• Moving and Not Moving: rhythm, flow and interruption in a sensory ethnography of urban cycling

      Cox, Peter; University of Chester (2015-09-16)
      Recent work in sensory ethnography has drawn attention to the integration of both corporeal and cognitive dimensions in the experience of mobile practices. Drawing on fieldwork conducted in Munich and its immediate surroundings, together with comparative data from Munich and London, this paper follows on from work by Edensor (2010) in linking a Lefebvrian consideration of rhythm with a concern for the sensory dimensions of mobility. In this case, the central concern shifts towards a greater focus on an exploration of the intertwined physical and emotional sensations imposed on the mobile body by its immediate surroundings and the physical environments of movement. In the sensory world of journey-making by bicycle, a process reliant on repetitive, rhythmic physical motion restricted by the mechanics of the machine itself, stopping and starting has a significantly greater impact than it does for walking. The paper therefore considers the import of the not-moving experience for journey-making by the cycle commuter. By focusing on the sensory dimensions of travel, differentiation can be made between stillness, not moving, pausing and waiting. Consideration is given to how these relate to the sensory environments of non-motorised urban mobility.
    • Senses Matter: A Sensory Ethnography of Urban Cycling

      Cox, Peter; University of Chester (Springer, 2017-10-26)
      In recent research I have been considering the question, “how do people ride in the city, when bicycling is a mundane phenomenon?” The core of this investigation builds on a discussion between the contributors to Cycling Cultures (Cox 2015) seeking to understand everyday practices and to evaluate appropriate methods for doing so. I wanted to explore in particular how important the physical spaces in which people ride are for the ways in which people ride. As sensory beings, our sensory experiences should have an important impact upon our choices and behaviours at a collective, as well as individual level. My working hypothesis was that they are very important but problematic to measure in any meaningful way.
    • Sensory ethnography and the cycling body: Challenges of research and communication

      Cox, Peter; University of Chester (2015-07-10)
      Recent interest in sensory ethnography has challenged ethnographers to extend their attention beyond the visual and into the full sensory world. This paper reports on the experiences of a six-month research project exploring the sensory world of cycle users in and around Munich. It explores two contrasting but complimentary sets of urban journeys, one constrained by streetscapes, and one by greenways and urban parks. The conscious employment of a sensory studies approach assists the researcher to consider how the processes of cycling involve a whole body sensory experience. It also questions the adequacy of the western sensory five-sense construct, which is generally limited to external sensory input and lacks clear articulation of the intra-bodily senses of muscle feel, fatigues and stress. Thus, it begins to unpack the complex of elements subsumed within the general heading of kineaesthetics in recent studies of cycling and walking. Combining visual ethnography - using filmed journeying - with GPS and biometric data, (heart rates and power measurement), more commonly associated with sports training and analysis, provides a different view of the embodied journeying even at a mundane level. These ‘objective’ or ‘hard’ data measurements are also mediated through autoethnographic considerations of the subjective feelings and experiences associated with these ‘hard’ data. A conventional written paper is presented with accompanying film - incorporating data overlay - so that the story of a sample (composite) journey can narrate the findings of the research.
    • Spaces and Experiences of Cycling

      Cox, Peter; University of Chester (2016-02-26)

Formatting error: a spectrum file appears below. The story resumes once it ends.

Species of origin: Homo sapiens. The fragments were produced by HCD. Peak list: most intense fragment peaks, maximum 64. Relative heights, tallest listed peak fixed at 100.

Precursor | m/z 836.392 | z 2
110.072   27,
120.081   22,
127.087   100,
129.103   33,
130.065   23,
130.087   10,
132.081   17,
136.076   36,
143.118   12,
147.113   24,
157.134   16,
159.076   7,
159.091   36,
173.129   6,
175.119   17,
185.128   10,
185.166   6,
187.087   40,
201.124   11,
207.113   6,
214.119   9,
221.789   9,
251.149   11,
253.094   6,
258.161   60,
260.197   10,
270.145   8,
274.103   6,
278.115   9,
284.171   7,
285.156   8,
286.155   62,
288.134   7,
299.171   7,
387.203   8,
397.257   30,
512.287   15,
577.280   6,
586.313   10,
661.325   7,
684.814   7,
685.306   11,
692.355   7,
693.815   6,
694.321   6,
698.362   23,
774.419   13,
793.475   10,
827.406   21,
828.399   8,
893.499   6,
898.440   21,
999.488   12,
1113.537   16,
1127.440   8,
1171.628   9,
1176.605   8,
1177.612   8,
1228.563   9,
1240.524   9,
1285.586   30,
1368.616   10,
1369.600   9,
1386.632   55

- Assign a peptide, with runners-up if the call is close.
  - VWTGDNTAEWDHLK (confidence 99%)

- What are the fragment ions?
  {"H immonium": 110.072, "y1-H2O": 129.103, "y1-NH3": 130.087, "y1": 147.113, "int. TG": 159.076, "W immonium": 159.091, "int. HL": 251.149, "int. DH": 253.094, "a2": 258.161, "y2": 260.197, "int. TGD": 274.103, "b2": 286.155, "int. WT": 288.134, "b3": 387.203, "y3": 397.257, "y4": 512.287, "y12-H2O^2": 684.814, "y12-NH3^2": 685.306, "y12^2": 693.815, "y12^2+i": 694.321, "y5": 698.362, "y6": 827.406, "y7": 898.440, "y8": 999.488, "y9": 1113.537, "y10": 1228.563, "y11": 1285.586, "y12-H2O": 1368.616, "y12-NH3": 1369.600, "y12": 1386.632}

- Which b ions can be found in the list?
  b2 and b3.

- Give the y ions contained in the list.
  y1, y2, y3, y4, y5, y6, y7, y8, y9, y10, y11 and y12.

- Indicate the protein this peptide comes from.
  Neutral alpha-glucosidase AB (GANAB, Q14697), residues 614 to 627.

ABSTRACT As a traveller, the bicycle rider is uniquely exposed to the world around. Weather, terrain, surfaces and infrastructure have all been studied in the ways that they facilitate or militate against opportunities for cycling. In recent research I have been considering the question, “how do people ride in the city, when bicycling is a mundane phenomenon?” Presenting results from a 6 month sensory ethnographic study of urban and peri-urban cyclists, this paper seeks to understand everyday practices and to evaluate appropriate methods for doing so, examining how riders respond to their surroundings and how they adapt the surroundings to their own travelling needs. It considers how a range of factors in combination structure the experiences of the bicycle traveller. I wanted to explore in particular how important the physical spaces in which people ride are for the ways in which people ride. As sensory beings, our sensory experiences should have an important impact upon our choices and behaviours at a collective, as well as individual level. My working hypothesis was that they are very important but problematic to measure in any meaningful way. Also, travel is rarely an entirely individual process. Our social interactions are also shaped by these sense-spaces. Landscapes are not just experienced visually but through the whole body. To investigate and to try and make sense of how people move around, it is first necessary to observe. Film provides a valuable means to create anthropological field notes, as process rather than as an end. Everyday cycling takes place in a sensory landscape, a sense-scape, of urban life and form. The turn towards greater consciousness of the sensory world in ethnographic work is now well established. Combining a camera with other digital sensors originally developed for sports use enables a rich dataset, and verbal notes can be made whilst in motion without risk and without creating too much distraction. The study showed how changing sense-scapes couple with the changing rhythms of the city to create inviting or dissuasive journey spaces. Some sense-scapes act to slow travel, others to speed it up, some to frustrate, others to ease and relax. Different spaces can encourage different groups of people. However, reviewing the data also revealed not only the actions and the world of other’s behaviours but also my own learning to ride in a new and unfamiliar space. The study was reversed from a voyeuristic investigation of ‘others’ to a reflexive engagement with the self as travelling subject. Auto-ethnography allows the researcher to engage with lived-experience as it is lived, within a spatial context, but avoiding the voyeuristic gaze. I saw how I responded differently to changing conditions. External factors from the condition and type of infrastructure, to changes in weather and season altered the way I, and my fellow commuters, moved through the city. While I have previously argued strongly for the agency of landscape in the formation of cycling experiences, the more forceful engagements of this perspective in the built environment forced me to reconsider not simply the sensory experiences as the (agentic) body absorbs and processes information coming in, but also the emotional responses provoked by those outer conditions. For example, weather conditions combine with the built environment to present not just physically changing circumstances but also inputs that shape emotional changes. What I came to understand was that senses matter. The city shapes how cycle commuters ride, both positively and negatively. The way we respond to urban design is emotional and pre-rational, existing in sensory perception that goes beyond conventional categories. Spaces shape feelings and feelings change the actions we take. Understanding and being able to measure these dimensions prompts a number of areas of further research, most notable in designing evaluation tools to measure the experiential impacts of infrastructural investments. Technically competent infrastructure design does not necessarily produce an inviting experience, if other sensory externalities have a negative impact. Better understanding of the complexity of our travelling experiences can help in infrastructure design. Keywords: Cycling, Sensory ethnography, environment, infrastructure, evaluation, film, research methods